Leading well in the technology space requires the right people first, talent second. You see, you can always hire the latter, and fill in the gaps necessary, but the right type of leadership is required to be successful.
The Church needs to be aware that it’s quite possible that the current leadership isn’t the right leadership to lead that ministry into the tech space. This could mean some significant changes and challenge the way in which we lead in those areas.
Levinsohn made a calculated error on the way in which he lead MySpace and the cost was great. In fact, for a large part, it was simply based on a difference of focus. He eventually had to leave.
4. Shared Vision and Focus
Levinsohn, to his credit, was a phenomenal businessman. He made Fox Interactive Media money. He did it well and he pleased his boss.
The problem was that money was the chief end of what MySpace became: a channel of dollars for partner businesses, Google, and other advertisers. What their focus should have been user experience.
It didn’t require a degree in rocket science to begin to see the rapid decline of the user experience as more advertising space was created, and filled, in every single page on MySpace. In fact, the user experience had now become subordinate to ad slots with weight-loss products rather than anything else.
The management team (and the developers) didn’t share the same vision (or core values). The product became a mess, and pressures like the 1 Billion sales mark didn’t help either. What was nimble, responsive, and fair to the community became sluggish, biased, and hell-bent on green.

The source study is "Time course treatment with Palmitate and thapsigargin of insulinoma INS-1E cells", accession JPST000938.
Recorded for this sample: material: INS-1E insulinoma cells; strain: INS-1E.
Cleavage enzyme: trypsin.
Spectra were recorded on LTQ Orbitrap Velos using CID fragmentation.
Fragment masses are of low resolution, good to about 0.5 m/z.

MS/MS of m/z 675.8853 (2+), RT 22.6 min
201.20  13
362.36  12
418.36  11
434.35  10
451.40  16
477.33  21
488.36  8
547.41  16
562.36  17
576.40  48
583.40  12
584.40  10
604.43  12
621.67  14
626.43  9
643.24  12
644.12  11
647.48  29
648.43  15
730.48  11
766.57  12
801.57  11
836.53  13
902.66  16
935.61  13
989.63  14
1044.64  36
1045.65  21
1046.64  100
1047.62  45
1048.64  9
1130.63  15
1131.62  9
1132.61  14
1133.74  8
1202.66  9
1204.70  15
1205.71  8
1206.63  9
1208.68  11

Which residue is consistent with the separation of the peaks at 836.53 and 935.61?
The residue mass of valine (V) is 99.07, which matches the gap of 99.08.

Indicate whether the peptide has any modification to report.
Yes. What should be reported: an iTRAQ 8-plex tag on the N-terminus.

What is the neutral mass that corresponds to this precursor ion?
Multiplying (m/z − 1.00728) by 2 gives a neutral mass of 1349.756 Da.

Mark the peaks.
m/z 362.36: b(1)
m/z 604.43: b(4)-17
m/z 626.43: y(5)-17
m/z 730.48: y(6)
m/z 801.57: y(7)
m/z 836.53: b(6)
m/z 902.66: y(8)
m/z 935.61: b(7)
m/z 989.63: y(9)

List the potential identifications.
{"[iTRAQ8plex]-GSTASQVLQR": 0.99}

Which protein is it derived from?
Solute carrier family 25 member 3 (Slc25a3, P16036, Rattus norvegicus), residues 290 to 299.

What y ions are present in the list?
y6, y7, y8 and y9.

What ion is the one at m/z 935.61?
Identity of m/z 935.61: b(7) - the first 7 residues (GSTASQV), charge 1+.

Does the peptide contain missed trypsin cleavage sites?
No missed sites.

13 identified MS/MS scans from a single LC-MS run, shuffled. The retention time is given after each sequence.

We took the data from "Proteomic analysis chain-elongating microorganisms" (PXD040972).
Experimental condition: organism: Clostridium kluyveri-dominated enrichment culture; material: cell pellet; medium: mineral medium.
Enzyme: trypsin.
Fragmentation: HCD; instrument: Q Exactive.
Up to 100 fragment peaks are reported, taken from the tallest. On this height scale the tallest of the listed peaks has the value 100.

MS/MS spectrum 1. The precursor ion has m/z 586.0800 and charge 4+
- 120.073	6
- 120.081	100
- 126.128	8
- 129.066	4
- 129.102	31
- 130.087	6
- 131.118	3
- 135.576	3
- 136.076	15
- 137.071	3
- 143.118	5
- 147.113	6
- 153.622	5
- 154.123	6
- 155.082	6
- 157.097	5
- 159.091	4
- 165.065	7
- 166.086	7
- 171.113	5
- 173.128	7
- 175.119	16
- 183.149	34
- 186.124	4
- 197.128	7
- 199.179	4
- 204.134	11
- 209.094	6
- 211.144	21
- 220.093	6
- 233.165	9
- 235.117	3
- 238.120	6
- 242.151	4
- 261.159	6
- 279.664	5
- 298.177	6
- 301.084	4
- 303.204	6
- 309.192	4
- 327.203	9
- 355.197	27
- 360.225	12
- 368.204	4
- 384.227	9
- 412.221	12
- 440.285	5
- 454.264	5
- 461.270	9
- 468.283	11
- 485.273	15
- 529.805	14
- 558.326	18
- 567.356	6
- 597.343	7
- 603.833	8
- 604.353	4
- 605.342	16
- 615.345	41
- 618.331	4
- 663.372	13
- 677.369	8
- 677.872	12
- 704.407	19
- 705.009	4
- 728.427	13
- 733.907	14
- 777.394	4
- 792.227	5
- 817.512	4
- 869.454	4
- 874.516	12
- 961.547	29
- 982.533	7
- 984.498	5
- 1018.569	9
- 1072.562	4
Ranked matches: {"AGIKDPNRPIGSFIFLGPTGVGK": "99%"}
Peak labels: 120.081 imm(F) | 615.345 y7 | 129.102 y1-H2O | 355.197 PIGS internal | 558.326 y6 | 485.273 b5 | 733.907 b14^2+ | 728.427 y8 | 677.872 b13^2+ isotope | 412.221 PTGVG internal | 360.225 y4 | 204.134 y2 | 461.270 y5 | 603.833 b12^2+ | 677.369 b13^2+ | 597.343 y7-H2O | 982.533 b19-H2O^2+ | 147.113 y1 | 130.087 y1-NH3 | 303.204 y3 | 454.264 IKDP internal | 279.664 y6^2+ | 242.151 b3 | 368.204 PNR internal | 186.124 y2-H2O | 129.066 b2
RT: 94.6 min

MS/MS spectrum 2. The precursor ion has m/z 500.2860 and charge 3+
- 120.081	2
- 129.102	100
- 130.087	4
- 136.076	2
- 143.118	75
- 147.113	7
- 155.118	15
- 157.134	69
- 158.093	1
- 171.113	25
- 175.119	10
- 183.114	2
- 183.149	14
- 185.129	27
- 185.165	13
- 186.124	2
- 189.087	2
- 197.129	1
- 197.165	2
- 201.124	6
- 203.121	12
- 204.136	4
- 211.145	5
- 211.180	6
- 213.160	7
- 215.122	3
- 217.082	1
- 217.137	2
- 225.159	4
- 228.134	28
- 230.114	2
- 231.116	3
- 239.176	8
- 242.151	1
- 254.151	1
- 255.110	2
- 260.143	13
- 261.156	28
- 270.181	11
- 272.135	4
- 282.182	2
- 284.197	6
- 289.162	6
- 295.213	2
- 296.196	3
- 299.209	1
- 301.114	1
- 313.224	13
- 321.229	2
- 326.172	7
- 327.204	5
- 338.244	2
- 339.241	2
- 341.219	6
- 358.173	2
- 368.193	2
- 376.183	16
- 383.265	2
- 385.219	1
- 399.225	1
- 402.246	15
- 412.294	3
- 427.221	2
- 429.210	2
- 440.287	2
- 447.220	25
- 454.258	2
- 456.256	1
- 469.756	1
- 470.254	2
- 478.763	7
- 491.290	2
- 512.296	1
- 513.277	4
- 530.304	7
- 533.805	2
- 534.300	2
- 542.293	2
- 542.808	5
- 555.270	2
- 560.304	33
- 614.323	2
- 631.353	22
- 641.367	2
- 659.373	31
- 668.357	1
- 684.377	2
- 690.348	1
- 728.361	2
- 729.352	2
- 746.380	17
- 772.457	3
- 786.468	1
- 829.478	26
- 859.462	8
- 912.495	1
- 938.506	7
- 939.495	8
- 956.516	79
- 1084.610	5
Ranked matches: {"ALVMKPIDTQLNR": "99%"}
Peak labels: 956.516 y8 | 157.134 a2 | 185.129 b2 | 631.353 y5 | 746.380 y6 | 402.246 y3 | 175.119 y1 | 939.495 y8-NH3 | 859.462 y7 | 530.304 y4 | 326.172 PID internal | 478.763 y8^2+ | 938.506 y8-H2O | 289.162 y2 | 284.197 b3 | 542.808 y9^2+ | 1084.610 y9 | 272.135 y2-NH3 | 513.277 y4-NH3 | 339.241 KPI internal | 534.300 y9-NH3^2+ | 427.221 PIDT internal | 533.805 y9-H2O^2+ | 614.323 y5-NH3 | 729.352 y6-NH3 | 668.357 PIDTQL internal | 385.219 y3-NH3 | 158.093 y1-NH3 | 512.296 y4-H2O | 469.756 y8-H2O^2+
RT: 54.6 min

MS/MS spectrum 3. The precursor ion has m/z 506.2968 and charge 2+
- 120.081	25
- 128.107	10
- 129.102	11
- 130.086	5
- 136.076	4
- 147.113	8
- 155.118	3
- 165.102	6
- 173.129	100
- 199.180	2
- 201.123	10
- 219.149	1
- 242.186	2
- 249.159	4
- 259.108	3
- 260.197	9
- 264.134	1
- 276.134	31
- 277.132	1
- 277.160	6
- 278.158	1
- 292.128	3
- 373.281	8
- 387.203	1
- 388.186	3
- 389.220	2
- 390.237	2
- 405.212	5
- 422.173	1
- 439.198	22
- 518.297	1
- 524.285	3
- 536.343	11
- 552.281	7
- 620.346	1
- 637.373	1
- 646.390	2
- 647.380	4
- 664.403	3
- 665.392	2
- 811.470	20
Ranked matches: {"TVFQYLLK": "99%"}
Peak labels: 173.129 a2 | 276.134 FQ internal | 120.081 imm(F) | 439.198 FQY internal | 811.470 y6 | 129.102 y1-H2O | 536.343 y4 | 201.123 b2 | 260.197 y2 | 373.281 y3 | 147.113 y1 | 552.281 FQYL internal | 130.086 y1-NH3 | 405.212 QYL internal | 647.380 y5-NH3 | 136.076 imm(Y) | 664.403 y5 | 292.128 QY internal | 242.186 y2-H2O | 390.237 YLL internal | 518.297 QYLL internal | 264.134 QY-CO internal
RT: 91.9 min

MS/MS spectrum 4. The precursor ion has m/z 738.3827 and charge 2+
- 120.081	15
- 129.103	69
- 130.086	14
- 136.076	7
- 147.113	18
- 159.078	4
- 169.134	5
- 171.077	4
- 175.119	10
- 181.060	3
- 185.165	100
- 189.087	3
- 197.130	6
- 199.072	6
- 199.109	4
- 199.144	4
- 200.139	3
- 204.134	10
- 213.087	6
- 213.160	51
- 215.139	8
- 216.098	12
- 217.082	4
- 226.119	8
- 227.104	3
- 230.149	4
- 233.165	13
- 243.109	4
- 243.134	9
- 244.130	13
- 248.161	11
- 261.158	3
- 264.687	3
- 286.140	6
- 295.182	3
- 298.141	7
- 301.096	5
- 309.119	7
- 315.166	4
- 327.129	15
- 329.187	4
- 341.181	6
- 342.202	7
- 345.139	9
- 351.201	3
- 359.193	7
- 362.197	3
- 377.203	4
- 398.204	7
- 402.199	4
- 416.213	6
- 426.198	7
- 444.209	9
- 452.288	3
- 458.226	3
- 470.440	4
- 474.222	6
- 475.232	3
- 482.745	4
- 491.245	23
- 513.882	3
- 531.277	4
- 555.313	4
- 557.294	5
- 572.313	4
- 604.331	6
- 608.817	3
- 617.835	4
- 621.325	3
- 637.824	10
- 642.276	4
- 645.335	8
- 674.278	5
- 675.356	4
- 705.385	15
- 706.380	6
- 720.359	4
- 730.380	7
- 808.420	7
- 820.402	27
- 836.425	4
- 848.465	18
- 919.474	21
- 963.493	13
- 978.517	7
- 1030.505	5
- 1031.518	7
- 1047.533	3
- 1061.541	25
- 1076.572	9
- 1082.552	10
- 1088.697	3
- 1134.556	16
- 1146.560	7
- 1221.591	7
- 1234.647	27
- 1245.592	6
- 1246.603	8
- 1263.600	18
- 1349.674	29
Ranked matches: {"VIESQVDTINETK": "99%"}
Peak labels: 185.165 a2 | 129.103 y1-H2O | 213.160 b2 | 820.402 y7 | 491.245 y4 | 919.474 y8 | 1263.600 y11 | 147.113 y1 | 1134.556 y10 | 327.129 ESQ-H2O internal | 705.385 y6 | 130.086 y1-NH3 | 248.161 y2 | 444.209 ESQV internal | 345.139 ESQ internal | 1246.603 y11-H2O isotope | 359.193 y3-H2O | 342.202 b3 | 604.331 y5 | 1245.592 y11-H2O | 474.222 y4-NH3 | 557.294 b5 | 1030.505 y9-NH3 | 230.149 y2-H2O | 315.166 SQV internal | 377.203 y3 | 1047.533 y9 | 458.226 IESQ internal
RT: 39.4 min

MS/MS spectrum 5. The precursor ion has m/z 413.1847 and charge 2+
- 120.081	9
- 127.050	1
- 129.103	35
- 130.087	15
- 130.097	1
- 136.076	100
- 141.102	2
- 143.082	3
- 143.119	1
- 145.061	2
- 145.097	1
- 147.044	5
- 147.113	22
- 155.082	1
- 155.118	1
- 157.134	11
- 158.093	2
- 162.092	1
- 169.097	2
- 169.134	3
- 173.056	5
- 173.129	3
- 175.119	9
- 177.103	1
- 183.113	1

They simply didn’t have a shared vision and focus and the Church knows far too well what happens when differences like this arise. The Church has been about the people, building relationships, and meeting the needs of those in pain; our web products should continue to do just that.
5. Continued Interest by Leadership
Murdoch had made the buy with as much flair and fanfare possible. His research was sound, execution well-played, and his interest was obvious. He and DeWolfe went to trade shows, conferences, and events touting the future of online and how MySpace was going to be the arbiter.
But it didn’t last.
In 2007 Murdoch purchased Dow Jones, and it was obvious the interest, time, and attention by the person who made it all happen was gone. DeWolfe himself had become the internet playboy of the digital age and tensions had already been noted that his ego was getting in the way of the product advancing.
The Church’s future doesn’t sit with web technology alone, but it sure is important, and it’s going to require an increased fascination and dedication to it as a serious communication channel if we’re ever going to fully realize it’s full potential.
Leaders must commit themselves, their ministries, and their congregations to investing in the online space and must engender a sustainable model to become effective long term. Don’t drop interest like Murdoch.
I must admit that, to be fair, this type of flame-on/flame-off story isn’t anything new, and to give credit where credit is due it’s really because MySpace had not only the potential to become a giant but because it was also the first to show that type of potential.
Why else would Uncle Rupert have purchased it?
But they executed poorly and their vision was limited. And the future doesn’t look too bright for MySpace (although anything can happen).
The Church, though, has far longer and deeper history than any web product, and has proven its worth to shine brightly through even the darkest of times. But we can always learn more, and learn we must.
[Image from Pierre]